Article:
So, while there is possibility to reduce risk and save efforts when starting with a monolith (there are arguments below on how these can be managed to start with microservices), you end up paying a heavy penalty when you eventually decide to move to microservices. (Of course, your system may not be complex enough to warrant microservices at all, but that’s not the scenario in question here).

When is it a good idea to start with Microservices?

Based on our experiences at Nagarro, here are some pre-requisites when starting with microservices can be good:

    • Domain experience: If there are people in the team (especially business analysts) with domain experience, they can help the team identify the sub-domain boundaries. Another important aspect is a thorough analysis of the business requirements and clarity on the vision of the system to be built. With an understanding of the system vision and drawing on the existing experience in the domain, the team can do a great job at splitting the system and coming up with a good set of microservices to start with. There may still be a need for future revisions, and some of the services may need to be further split or merged as the application evolves, but the team would have a good starting point for setting-up a microservices ecosystem and infrastructure.

    • Experience of working with microservices: Existing expertise in building and operating microservices allows a team to start quickly and deal with the operational aspects and complexity that microservices bring to the table. Knowledge and experience of distributed data management using patterns such as Saga, CQRS, and event-sourcing helps the team make the right choices for handling queries and transactions. An API gateway is often employed to handle aspects like security and API composition. Patterns for operational aspects like service discovery and circuit breaker help build a more reliable and extensible system.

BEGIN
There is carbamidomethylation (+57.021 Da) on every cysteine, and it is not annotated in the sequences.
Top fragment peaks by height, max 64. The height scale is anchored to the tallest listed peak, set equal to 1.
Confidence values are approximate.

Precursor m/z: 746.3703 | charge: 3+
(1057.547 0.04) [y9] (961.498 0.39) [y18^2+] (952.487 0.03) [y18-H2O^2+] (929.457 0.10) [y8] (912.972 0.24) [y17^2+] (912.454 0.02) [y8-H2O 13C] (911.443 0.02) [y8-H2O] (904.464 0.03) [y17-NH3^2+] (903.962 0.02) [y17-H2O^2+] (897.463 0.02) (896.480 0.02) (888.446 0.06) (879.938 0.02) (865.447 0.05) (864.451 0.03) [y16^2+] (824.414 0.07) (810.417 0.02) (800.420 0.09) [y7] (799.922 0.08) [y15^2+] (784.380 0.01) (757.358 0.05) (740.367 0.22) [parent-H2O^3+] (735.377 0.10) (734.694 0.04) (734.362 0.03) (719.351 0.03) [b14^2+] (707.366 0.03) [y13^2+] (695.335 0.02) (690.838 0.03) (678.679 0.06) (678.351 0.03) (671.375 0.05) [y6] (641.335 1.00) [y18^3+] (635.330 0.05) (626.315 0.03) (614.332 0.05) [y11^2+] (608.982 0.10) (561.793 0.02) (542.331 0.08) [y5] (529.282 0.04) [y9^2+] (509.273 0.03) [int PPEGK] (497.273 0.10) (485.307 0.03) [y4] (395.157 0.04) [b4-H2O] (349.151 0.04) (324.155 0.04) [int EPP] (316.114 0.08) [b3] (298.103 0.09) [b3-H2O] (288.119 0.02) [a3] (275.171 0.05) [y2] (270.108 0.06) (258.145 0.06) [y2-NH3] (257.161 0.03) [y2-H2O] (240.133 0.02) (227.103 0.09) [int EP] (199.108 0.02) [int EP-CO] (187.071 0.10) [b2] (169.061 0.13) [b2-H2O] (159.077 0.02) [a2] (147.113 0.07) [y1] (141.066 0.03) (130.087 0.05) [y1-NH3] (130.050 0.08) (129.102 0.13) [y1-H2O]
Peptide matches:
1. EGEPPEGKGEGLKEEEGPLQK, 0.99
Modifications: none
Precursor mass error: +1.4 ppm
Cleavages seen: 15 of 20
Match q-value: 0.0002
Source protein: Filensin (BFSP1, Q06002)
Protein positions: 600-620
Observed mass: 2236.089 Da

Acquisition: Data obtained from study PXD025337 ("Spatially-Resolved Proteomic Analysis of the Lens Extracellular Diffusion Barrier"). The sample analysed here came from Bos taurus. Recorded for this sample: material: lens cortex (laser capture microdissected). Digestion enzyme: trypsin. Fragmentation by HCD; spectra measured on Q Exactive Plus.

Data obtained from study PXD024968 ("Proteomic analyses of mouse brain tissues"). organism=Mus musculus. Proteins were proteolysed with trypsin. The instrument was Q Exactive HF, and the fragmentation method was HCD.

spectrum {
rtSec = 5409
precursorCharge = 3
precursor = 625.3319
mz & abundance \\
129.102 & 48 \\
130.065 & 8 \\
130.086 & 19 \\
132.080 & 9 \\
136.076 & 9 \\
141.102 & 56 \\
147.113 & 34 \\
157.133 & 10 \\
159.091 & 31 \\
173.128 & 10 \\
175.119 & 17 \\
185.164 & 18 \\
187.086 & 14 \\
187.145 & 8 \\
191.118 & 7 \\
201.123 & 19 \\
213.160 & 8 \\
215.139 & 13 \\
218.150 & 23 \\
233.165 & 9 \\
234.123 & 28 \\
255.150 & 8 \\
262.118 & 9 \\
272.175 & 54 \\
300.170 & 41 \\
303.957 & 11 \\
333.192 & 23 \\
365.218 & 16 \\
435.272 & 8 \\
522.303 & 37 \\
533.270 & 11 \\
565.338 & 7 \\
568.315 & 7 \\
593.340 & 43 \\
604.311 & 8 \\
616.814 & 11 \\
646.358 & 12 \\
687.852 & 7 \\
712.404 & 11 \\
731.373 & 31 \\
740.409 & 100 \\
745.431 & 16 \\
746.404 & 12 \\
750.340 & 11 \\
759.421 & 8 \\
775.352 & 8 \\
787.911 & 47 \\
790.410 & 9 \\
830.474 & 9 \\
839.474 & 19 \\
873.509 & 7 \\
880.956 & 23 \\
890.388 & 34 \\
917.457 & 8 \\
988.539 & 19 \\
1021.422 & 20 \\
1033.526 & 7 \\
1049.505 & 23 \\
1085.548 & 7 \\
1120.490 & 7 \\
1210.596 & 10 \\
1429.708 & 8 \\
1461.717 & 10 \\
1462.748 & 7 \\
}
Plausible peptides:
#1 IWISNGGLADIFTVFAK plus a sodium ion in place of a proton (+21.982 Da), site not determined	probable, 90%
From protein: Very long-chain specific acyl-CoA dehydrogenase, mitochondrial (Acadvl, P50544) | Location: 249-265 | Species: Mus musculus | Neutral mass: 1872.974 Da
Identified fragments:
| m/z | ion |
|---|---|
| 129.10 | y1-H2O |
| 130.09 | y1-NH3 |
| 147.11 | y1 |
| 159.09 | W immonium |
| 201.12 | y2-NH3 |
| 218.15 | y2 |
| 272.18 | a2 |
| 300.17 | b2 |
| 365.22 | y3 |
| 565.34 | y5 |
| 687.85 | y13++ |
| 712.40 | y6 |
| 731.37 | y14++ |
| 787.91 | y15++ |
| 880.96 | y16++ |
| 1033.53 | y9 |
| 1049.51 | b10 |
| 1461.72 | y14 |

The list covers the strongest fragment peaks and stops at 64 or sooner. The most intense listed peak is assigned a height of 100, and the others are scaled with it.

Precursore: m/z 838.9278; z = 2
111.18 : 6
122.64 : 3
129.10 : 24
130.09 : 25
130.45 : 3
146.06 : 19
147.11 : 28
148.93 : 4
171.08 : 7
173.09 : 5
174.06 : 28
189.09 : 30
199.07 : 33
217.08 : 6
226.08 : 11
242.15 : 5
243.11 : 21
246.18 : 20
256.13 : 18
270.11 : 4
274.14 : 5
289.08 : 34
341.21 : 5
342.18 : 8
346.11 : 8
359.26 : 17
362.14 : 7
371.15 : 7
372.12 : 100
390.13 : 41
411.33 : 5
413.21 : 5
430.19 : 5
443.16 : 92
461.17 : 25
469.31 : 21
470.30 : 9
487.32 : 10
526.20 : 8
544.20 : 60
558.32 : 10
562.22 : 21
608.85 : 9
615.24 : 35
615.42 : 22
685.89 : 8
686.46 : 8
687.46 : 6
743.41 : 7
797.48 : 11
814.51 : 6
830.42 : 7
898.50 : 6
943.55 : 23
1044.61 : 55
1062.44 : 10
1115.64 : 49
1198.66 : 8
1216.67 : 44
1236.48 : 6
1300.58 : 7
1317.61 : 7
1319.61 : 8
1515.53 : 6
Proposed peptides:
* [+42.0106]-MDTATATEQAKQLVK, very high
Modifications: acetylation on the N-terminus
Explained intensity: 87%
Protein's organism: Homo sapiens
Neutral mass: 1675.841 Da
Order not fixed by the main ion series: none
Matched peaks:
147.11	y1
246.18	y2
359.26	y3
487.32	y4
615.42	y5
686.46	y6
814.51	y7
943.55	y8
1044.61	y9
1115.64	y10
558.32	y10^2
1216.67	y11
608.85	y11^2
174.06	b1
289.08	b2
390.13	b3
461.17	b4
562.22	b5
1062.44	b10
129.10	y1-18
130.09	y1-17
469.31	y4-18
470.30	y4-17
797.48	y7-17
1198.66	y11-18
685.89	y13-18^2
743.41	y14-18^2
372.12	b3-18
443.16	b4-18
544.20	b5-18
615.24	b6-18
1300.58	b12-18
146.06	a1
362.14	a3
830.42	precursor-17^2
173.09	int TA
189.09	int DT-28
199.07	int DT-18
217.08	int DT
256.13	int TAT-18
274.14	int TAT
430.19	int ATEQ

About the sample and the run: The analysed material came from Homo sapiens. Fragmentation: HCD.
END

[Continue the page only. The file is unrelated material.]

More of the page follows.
When it comes to deployment and operations, it is essential to be aware of containers, orchestration platforms like Kubernetes, and various offerings available on the different cloud platforms. Having worked with these technologies and setting up a good monitoring solution using ELK or Prometheus gives the team the confidence to operate a system based on multiple services and resolve issues when things go wrong.

    • Frameworks/accelerators to reduce efforts:  Common cross-cutting concerns can be dealt with using accelerators (built based on experience and best practices) which help teams hit the ground running and save efforts defining common aspects and infrastructure components.

These pre-requisites have helped Nagarro successfully execute projects starting directly with a microservices architecture. Though not all projects should use microservices and in some cases monolith-first might still be better, having the pre-requisites in place allows us to have the choice to start with microservices when it doesn't make sense in a project, and save the time and effort later to split things when it would be more difficult.

Additionally, microservices opens the possibility of building a system using multiple programming languages and technologies – the best fit for each service. This opportunity is seldom practically realized as it is difficult to put together a team with varied skill-sets. Having resources with multiple and diverse skill-sets puts Nagarro in a great position to leverage this possibility and to realize the full potential of such an architecture.

Puneet Khurana
Puneet Khurana